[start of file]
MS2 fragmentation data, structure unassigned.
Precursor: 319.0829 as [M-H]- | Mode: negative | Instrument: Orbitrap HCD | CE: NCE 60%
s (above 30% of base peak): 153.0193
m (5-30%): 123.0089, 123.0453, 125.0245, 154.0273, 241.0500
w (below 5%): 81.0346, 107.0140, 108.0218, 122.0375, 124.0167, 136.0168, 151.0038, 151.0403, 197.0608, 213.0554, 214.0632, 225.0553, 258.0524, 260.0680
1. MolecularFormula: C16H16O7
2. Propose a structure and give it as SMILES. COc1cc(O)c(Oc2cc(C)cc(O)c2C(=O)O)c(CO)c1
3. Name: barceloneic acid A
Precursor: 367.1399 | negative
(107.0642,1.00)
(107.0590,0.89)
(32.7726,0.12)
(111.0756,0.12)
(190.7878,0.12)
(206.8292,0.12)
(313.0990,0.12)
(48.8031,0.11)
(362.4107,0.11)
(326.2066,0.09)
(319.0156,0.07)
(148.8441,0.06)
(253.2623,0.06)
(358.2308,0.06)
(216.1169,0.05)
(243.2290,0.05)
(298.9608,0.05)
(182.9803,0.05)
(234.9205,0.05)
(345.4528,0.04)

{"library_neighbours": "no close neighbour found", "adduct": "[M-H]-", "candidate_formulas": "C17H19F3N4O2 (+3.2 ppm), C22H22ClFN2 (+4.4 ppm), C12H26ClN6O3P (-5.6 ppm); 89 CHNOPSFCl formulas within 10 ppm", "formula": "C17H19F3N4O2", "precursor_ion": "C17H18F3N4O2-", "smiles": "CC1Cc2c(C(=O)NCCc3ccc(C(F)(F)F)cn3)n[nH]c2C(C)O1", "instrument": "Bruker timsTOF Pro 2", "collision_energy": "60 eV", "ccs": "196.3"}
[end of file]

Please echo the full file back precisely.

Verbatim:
MS2 fragmentation data, structure unassigned.
Precursor: 319.0829 as [M-H]- | Mode: negative | Instrument: Orbitrap HCD | CE: NCE 60%
s (above 30% of base peak): 153.0193
m (5-30%): 123.0089, 123.0453, 125.0245, 154.0273, 241.0500
w (below 5%): 81.0346, 107.0140, 108.0218, 122.0375, 124.0167, 136.0168, 151.0038, 151.0403, 197.0608, 213.0554, 214.0632, 225.0553, 258.0524, 260.0680
1. MolecularFormula: C16H16O7
2. Propose a structure and give it as SMILES. COc1cc(O)c(Oc2cc(C)cc(O)c2C(=O)O)c(CO)c1
3. Name: barceloneic acid A
Precursor: 367.1399 | negative
(107.0642,1.00)
(107.0590,0.89)
(32.7726,0.12)
(111.0756,0.12)
(190.7878,0.12)
(206.8292,0.12)
(313.0990,0.12)
(48.8031,0.11)
(362.4107,0.11)
(326.2066,0.09)
(319.0156,0.07)
(148.8441,0.06)
(253.2623,0.06)
(358.2308,0.06)
(216.1169,0.05)
(243.2290,0.05)
(298.9608,0.05)
(182.9803,0.05)
(234.9205,0.05)
(345.4528,0.04)

{"library_neighbours": "no close neighbour found", "adduct": "[M-H]-", "candidate_formulas": "C17H19F3N4O2 (+3.2 ppm), C22H22ClFN2 (+4.4 ppm), C12H26ClN6O3P (-5.6 ppm); 89 CHNOPSFCl formulas within 10 ppm", "formula": "C17H19F3N4O2", "precursor_ion": "C17H18F3N4O2-", "smiles": "CC1Cc2c(C(=O)NCCc3ccc(C(F)(F)F)cn3)n[nH]c2C(C)O1", "instrument": "Bruker timsTOF Pro 2", "collision_energy": "60 eV", "ccs": "196.3"}